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GSBN: Digest for 6/30/03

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-> Re: GSBN:Ask the Experts
     by Derek Roff derek@...


Date: 30 Jun 2003 17:51:39 -0500
From: Derek Roff derek@...
Subject: Re: GSBN:Ask the Experts

- --On Tuesday, June 24, 2003 12:45 PM -0500 Chris Magwood 
TLSEditor@... wrote:

> Hello All,
> Here's a question that arrived in the TLS mailbox.
> Do I use straw bale because of the insulation
> abilities, or adobe earth for thermal mass, or a combination
> thereof?  The more I read the more I get confused and the longer it
> takes for me to begin the actual project.
> Does Last Straw have any writers that can help answer this question
> with my region in mind, with explanations of why?
> Sincere Regards,
> Dave Adams

Here's my perspective on this question:  Natural builders have 
discovered, over the millennia, adequate, and sometimes elegant 
solutions to housing in different climates.  However, in current 
times, our standards and available options have changed, in both good 
and bad ways.  Options which were sustainable when practiced by 
millions, are often unsustainable when practiced by billions of 
humans.  Our minimum standards for space and comfort have increased 
dramatically in the last fifty years, increasing our energy 
consumption disproportionately.  We now have effective insulation 
options that didn't exist before the last century.  For these 
reasons, few of us natural builders want to build a typical 2003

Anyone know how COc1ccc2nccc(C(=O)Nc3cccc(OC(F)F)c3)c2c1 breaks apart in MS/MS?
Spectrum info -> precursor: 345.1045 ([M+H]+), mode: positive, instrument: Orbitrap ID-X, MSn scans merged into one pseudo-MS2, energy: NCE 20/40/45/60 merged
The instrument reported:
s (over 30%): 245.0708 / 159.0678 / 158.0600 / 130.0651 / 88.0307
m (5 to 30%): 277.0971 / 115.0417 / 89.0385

house, nor a typical 1803 house.

In most climates, a comfortable, energy-efficient home needs lots of 
insulation and thermal mass.  High mass materials, like adobe, cob, 
and rammed earth, do not have significant insulative value.  Their 
great mass can average out the daily temperature swings.  If your 
daily average is 70 degrees Fahrenheit (overly-simplified, a daily 
high of 90 and low of 50), mass could be all that you need.  In Baja 
Norte, I would guess that during different parts of the year, the 
daily average temperatures would be too high or two low to be 
comfortable in a mass-only home.  Adding insulation outside of 
high-mass materials can be done, but it presents some challenges.

I am excited by strawbale, because it offers both mass and insulation 
in an affordable, renewable material.  Most people are aware that 
straw bale houses have outstanding thermal insulation.  Fewer people 
recognize that a strawbale also contains significant mass.  A 
strawbale wall covered with a thick mud plaster, as many of us favor, 
has about the same mass per square foot of wall surface as a standard 
adobe wall.  But the SB wall's effective thermal mass is higher than 
an equal mass of adobe wall, due to the efficiency gained in 
insulating the thermal mass.

A strawbale house with thick plasters and a high-mass floor offers 
superior levels of thermal mass and insulation.  No other 
sustainable, affordable building method, as usually built, provides 
an equivalent combination of these essential building elements.  For 
this reason, strawbale construction is a useful approach to 
energy-efficient housing in many climates (assuming good design and 
construction, including a well-insulated roof).

Derek Roff
Language Learning Center, MSC03-2100
Ortega Hall Rm 129, 1 University of New Mexico
Albuquerque, NM 87131-0001
505/277-7368, fax 505/277-3885
Internet: derek@...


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